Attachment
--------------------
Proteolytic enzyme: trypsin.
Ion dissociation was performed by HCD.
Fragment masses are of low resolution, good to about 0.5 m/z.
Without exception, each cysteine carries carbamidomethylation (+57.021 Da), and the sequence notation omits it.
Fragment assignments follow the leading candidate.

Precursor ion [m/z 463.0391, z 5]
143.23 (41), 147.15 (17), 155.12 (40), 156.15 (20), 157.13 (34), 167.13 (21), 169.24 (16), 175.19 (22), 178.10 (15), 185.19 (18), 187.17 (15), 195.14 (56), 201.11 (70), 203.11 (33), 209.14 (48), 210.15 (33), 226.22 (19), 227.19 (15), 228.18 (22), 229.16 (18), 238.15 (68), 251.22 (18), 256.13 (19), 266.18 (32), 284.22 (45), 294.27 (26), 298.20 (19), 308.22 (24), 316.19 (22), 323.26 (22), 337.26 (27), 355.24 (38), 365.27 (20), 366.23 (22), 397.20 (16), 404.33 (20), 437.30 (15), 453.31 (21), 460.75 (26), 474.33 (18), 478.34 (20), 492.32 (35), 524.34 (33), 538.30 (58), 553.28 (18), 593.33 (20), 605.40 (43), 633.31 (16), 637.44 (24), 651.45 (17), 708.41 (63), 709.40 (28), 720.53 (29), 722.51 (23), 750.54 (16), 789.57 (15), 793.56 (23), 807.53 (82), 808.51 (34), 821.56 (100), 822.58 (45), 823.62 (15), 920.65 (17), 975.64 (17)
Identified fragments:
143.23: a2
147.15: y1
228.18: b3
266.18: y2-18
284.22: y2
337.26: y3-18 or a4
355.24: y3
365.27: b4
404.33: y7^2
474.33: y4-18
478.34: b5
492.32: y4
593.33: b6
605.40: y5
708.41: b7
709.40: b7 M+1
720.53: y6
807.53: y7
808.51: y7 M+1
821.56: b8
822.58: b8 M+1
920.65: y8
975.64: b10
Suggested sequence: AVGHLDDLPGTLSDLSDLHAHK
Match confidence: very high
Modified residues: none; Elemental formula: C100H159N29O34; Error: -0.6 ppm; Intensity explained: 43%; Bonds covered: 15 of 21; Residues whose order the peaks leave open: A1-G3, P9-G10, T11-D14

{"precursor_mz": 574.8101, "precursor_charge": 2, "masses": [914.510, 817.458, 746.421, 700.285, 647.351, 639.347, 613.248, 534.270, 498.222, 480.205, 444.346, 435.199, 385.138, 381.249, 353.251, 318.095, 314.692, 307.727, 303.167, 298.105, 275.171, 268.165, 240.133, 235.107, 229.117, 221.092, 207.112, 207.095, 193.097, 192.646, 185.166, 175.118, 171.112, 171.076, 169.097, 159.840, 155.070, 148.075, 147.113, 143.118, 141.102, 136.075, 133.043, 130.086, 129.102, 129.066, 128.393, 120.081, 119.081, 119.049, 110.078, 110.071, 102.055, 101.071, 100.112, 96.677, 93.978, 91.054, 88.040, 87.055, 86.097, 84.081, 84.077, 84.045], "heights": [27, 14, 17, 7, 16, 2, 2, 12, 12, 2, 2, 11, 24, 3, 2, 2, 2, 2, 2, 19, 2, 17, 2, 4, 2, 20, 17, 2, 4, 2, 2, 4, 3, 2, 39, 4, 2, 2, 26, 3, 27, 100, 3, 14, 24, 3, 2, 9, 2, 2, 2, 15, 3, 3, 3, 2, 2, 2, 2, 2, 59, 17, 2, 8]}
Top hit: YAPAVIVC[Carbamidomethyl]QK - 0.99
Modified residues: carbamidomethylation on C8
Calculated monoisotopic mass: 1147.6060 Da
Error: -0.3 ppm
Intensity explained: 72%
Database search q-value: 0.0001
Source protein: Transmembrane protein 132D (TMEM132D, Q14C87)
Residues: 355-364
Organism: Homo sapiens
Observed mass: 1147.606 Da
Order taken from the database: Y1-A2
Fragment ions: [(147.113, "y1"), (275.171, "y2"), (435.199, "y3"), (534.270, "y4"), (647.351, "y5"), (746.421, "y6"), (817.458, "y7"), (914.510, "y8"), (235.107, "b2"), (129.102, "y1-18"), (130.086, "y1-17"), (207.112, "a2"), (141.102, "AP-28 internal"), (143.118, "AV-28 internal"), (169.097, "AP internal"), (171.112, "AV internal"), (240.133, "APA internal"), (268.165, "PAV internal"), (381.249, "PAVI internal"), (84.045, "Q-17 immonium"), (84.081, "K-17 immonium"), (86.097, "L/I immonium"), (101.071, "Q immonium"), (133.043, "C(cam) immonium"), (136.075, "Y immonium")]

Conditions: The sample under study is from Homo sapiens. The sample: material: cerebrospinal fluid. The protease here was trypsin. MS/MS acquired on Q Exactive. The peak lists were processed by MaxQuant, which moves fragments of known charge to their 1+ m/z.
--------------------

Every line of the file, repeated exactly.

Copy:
Proteolytic enzyme: trypsin.
Ion dissociation was performed by HCD.
Fragment masses are of low resolution, good to about 0.5 m/z.
Without exception, each cysteine carries carbamidomethylation (+57.021 Da), and the sequence notation omits it.
Fragment assignments follow the leading candidate.

Precursor ion [m/z 463.0391, z 5]
143.23 (41), 147.15 (17), 155.12 (40), 156.15 (20), 157.13 (34), 167.13 (21), 169.24 (16), 175.19 (22), 178.10 (15), 185.19 (18), 187.17 (15), 195.14 (56), 201.11 (70), 203.11 (33), 209.14 (48), 210.15 (33), 226.22 (19), 227.19 (15), 228.18 (22), 229.16 (18), 238.15 (68), 251.22 (18), 256.13 (19), 266.18 (32), 284.22 (45), 294.27 (26), 298.20 (19), 308.22 (24), 316.19 (22), 323.26 (22), 337.26 (27), 355.24 (38), 365.27 (20), 366.23 (22), 397.20 (16), 404.33 (20), 437.30 (15), 453.31 (21), 460.75 (26), 474.33 (18), 478.34 (20), 492.32 (35), 524.34 (33), 538.30 (58), 553.28 (18), 593.33 (20), 605.40 (43), 633.31 (16), 637.44 (24), 651.45 (17), 708.41 (63), 709.40 (28), 720.53 (29), 722.51 (23), 750.54 (16), 789.57 (15), 793.56 (23), 807.53 (82), 808.51 (34), 821.56 (100), 822.58 (45), 823.62 (15), 920.65 (17), 975.64 (17)
Identified fragments:
143.23: a2
147.15: y1
228.18: b3
266.18: y2-18
284.22: y2
337.26: y3-18 or a4
355.24: y3
365.27: b4
404.33: y7^2
474.33: y4-18
478.34: b5
492.32: y4
593.33: b6
605.40: y5
708.41: b7
709.40: b7 M+1
720.53: y6
807.53: y7
808.51: y7 M+1
821.56: b8
822.58: b8 M+1
920.65: y8
975.64: b10
Suggested sequence: AVGHLDDLPGTLSDLSDLHAHK
Match confidence: very high
Modified residues: none; Elemental formula: C100H159N29O34; Error: -0.6 ppm; Intensity explained: 43%; Bonds covered: 15 of 21; Residues whose order the peaks leave open: A1-G3, P9-G10, T11-D14

{"precursor_mz": 574.8101, "precursor_charge": 2, "masses": [914.510, 817.458, 746.421, 700.285, 647.351, 639.347, 613.248, 534.270, 498.222, 480.205, 444.346, 435.199, 385.138, 381.249, 353.251, 318.095, 314.692, 307.727, 303.167, 298.105, 275.171, 268.165, 240.133, 235.107, 229.117, 221.092, 207.112, 207.095, 193.097, 192.646, 185.166, 175.118, 171.112, 171.076, 169.097, 159.840, 155.070, 148.075, 147.113, 143.118, 141.102, 136.075, 133.043, 130.086, 129.102, 129.066, 128.393, 120.081, 119.081, 119.049, 110.078, 110.071, 102.055, 101.071, 100.112, 96.677, 93.978, 91.054, 88.040, 87.055, 86.097, 84.081, 84.077, 84.045], "heights": [27, 14, 17, 7, 16, 2, 2, 12, 12, 2, 2, 11, 24, 3, 2, 2, 2, 2, 2, 19, 2, 17, 2, 4, 2, 20, 17, 2, 4, 2, 2, 4, 3, 2, 39, 4, 2, 2, 26, 3, 27, 100, 3, 14, 24, 3, 2, 9, 2, 2, 2, 15, 3, 3, 3, 2, 2, 2, 2, 2, 59, 17, 2, 8]}
Top hit: YAPAVIVC[Carbamidomethyl]QK - 0.99
Modified residues: carbamidomethylation on C8
Calculated monoisotopic mass: 1147.6060 Da
Error: -0.3 ppm
Intensity explained: 72%
Database search q-value: 0.0001
Source protein: Transmembrane protein 132D (TMEM132D, Q14C87)
Residues: 355-364
Organism: Homo sapiens
Observed mass: 1147.606 Da
Order taken from the database: Y1-A2
Fragment ions: [(147.113, "y1"), (275.171, "y2"), (435.199, "y3"), (534.270, "y4"), (647.351, "y5"), (746.421, "y6"), (817.458, "y7"), (914.510, "y8"), (235.107, "b2"), (129.102, "y1-18"), (130.086, "y1-17"), (207.112, "a2"), (141.102, "AP-28 internal"), (143.118, "AV-28 internal"), (169.097, "AP internal"), (171.112, "AV internal"), (240.133, "APA internal"), (268.165, "PAV internal"), (381.249, "PAVI internal"), (84.045, "Q-17 immonium"), (84.081, "K-17 immonium"), (86.097, "L/I immonium"), (101.071, "Q immonium"), (133.043, "C(cam) immonium"), (136.075, "Y immonium")]

Conditions: The sample under study is from Homo sapiens. The sample: material: cerebrospinal fluid. The protease here was trypsin. MS/MS acquired on Q Exactive. The peak lists were processed by MaxQuant, which moves fragments of known charge to their 1+ m/z.